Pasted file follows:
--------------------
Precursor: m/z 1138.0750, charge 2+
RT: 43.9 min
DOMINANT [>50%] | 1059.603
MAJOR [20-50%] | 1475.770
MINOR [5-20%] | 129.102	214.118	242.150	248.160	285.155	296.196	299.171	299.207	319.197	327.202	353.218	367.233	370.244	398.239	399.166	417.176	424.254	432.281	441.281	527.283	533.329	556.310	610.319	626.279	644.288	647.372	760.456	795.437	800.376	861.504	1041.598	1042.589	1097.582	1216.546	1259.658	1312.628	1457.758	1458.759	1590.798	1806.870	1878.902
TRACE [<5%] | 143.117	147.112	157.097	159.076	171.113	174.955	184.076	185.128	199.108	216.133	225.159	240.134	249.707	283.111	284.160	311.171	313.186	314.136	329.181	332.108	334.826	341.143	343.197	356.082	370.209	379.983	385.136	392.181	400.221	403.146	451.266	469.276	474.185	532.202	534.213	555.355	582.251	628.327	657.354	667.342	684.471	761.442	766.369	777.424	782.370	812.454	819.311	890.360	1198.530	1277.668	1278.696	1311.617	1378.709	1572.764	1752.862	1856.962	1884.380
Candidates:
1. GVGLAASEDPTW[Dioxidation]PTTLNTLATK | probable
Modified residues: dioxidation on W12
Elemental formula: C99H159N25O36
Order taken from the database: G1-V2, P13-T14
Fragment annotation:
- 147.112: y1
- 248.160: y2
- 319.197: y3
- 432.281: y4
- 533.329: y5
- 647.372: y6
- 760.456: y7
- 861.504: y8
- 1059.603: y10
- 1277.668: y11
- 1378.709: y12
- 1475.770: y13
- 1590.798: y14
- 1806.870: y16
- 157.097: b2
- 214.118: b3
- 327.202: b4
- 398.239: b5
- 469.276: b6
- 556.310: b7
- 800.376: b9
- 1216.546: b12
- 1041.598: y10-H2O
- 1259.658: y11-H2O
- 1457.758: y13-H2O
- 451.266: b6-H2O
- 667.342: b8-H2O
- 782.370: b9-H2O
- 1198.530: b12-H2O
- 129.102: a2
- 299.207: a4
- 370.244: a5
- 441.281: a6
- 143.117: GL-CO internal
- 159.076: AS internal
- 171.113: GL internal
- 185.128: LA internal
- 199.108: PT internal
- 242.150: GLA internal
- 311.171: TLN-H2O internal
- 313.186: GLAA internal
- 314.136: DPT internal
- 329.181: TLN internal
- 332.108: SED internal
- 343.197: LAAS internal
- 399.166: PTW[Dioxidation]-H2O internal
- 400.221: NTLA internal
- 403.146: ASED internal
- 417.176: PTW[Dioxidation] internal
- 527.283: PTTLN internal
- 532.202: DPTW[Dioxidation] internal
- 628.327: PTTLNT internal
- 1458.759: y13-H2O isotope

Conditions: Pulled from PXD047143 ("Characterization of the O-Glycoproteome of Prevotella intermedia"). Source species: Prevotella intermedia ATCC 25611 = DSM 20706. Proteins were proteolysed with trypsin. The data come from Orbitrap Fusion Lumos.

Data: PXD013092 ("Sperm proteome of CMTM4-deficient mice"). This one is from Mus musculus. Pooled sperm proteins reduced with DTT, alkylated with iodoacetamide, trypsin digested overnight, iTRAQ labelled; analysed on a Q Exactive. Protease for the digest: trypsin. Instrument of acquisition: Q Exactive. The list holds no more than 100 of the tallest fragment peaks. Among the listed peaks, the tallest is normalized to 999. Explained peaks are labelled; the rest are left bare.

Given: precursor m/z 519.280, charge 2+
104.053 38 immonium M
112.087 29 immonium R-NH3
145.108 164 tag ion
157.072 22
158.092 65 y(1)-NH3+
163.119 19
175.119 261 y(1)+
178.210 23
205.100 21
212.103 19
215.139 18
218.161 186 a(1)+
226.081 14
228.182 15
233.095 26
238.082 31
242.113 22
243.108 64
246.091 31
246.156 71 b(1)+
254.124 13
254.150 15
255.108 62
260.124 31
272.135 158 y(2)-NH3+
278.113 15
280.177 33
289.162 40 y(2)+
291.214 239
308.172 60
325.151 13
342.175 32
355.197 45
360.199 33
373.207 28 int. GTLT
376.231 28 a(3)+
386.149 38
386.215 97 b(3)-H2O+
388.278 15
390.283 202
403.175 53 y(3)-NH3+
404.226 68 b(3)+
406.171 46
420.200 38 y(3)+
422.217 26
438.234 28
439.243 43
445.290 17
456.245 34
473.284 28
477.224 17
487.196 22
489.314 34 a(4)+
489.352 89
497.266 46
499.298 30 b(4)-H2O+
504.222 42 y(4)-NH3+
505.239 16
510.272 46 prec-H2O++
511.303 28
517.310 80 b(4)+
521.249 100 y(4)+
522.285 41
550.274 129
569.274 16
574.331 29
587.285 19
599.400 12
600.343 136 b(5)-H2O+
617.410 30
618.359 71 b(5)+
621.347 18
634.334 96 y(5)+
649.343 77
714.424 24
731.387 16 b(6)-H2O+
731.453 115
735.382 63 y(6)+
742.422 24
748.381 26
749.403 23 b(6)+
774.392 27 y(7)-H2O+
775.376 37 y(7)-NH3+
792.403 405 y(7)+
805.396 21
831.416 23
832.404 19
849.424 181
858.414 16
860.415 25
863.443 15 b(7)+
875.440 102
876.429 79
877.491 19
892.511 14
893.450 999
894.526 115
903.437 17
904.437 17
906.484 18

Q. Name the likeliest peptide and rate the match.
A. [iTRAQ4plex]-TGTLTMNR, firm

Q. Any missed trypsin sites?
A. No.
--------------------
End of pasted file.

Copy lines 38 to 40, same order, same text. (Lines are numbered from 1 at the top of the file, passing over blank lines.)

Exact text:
- 451.266: b6-H2O
- 667.342: b8-H2O
- 782.370: b9-H2O